February 1st, 2007, 08:36 AM
A production monitor with calibration controls shows us the true image the camera records. However, most people view content on consumer grade televisions. A consumer television cannot be calibrated to any degree and has picture enhancements. Why then don't we use a consumer television as a monitor since that is what the end product will be view on?
February 1st, 2007, 09:04 AM
for me, it's like audio.... Your major recording studios will use multiple monitors of different sizes and distances to "see" what their mix sounds like on different speakers. I personally, try to do the same in my post production process. I do have an older CRT Pro Monitor, but I also like to run my footage through some different TV's and such occasionally.
February 1st, 2007, 11:16 AM
With SD, the reason broadcast monitors were used was because basically everyone used them in aquisition and color correct. While the old "NTSC" jokes applied, there was a generally accepted range where things would look good. Because everyone at the broadcast/mastering level used roughly the same monitors (and more importantly vectorscopes and waveforms), the signal being transmitted by most networks would have roughly the same color. What the end user decided was "pleasing" would then be uniformly pleasing across most networks, instead of one being heavily red, another being heavil green, etc... This was the "ideal" situation - transmit the signals in whatever format (broadcast, tape, dvd) to look the same, and let the viewer choose from there.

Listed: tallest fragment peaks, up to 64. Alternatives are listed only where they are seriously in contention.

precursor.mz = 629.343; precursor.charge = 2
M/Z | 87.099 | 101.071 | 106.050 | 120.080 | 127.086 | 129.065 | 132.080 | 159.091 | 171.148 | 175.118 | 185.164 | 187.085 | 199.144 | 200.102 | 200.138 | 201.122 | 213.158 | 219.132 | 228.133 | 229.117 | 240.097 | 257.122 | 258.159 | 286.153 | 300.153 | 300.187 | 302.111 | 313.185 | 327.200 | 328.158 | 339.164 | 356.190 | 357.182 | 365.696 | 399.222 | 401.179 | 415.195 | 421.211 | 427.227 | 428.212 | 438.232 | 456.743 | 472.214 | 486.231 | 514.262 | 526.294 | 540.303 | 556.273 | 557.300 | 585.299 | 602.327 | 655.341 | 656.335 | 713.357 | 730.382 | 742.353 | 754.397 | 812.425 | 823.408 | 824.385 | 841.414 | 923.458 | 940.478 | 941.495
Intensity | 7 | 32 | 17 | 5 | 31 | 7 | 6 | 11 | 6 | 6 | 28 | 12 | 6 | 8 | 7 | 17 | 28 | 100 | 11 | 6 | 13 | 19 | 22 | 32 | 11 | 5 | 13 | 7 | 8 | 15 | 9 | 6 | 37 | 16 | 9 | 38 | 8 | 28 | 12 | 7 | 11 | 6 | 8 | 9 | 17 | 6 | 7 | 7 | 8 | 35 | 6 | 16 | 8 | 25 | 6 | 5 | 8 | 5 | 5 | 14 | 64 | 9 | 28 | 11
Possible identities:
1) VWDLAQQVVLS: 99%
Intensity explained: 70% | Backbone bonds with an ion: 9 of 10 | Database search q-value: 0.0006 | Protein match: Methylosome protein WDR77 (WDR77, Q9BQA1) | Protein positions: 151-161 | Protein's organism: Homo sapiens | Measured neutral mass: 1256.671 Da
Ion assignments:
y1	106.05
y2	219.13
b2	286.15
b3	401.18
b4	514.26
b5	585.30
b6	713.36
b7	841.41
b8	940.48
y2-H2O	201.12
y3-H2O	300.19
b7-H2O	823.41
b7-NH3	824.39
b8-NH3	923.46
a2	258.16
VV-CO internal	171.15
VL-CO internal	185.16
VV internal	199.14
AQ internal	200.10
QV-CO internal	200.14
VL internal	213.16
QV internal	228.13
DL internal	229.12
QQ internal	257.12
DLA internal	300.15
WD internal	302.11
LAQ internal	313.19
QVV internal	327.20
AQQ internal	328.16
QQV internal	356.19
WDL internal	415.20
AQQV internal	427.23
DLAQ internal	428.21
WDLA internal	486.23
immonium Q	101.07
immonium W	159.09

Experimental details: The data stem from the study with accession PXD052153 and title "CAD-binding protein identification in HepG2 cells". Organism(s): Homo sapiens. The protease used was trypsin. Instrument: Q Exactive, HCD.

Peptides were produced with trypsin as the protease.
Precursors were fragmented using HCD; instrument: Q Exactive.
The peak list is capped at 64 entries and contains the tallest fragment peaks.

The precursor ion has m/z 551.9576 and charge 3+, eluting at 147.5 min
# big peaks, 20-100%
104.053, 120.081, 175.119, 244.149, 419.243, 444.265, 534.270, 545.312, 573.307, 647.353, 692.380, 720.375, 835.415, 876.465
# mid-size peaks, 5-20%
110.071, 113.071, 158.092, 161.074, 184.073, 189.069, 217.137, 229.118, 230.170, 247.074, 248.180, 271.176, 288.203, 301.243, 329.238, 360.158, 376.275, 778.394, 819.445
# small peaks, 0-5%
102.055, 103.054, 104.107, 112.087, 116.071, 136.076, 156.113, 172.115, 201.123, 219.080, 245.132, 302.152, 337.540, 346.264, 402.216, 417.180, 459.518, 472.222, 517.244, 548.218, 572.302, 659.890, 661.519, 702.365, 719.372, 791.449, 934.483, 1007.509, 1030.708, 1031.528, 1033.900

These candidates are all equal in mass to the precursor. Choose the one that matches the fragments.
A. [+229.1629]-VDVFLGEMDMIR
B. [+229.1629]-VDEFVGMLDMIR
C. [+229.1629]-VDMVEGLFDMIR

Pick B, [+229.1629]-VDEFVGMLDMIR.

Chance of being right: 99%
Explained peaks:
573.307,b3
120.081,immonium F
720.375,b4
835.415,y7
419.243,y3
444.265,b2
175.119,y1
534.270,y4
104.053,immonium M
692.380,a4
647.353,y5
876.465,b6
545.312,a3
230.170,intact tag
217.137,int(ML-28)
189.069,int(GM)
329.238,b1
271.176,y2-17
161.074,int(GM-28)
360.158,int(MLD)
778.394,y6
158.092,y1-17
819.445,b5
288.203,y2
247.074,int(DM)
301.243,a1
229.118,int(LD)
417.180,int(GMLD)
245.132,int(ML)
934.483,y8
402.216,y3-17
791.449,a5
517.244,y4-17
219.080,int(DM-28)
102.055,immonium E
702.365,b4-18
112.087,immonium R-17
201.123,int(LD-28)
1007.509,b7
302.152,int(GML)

What has changed now is the amount of content created which never goes through a proper color correct. That process requires calibrated monitors AND measurement devices. Online editors and colorists rely on actual measurements to set the final coloration of their product, not just monitors. Why not consumer monitors? Because broadcast monitors can be calibrated so they look fairly similar to one another regardless of location...or at least that's the idea. More importantly, they display a wider range of colors and offer FAR more adjustability than consumer displays. If you judge your color on a consumer display with a narrow color gamut, you may think it looks fantastic until you watch it on another consumer display with different color response. The idea being - edit and create to the largest possible color palette, and provide your viewers with the possibility of watching your "ideal" signal. Should they choose to warm or cool the picture on their own tube, that's fine - you gave them the choice.
Bottom line is: don't trust the monitor by itself. Learn to read the scopes alongside the monitor, and you'll have a far better looking product at the end.
February 1st, 2007, 12:20 PM
Okay well if vector scopes and waveform monitors are God, that argues for using a solution like DV Rack right?
February 1st, 2007, 12:22 PM
for me, it's like audio.... Your major recording studios will use multiple monitors of different sizes and distances to "see" what their mix sounds like on different speakers.
This is actually the situation I usually find myself in. Different monitors/solutions displaying slightly different versions of the same image. Drives me nuts because I never know which one to trust.
February 1st, 2007, 08:17 PM
Are you wanting a monitor for the field or for color correction in the edit? If its for the edit, most NLE's have vectors/waveforms. If it's for the field, DV rack is certainly the cheapest way to get measurements...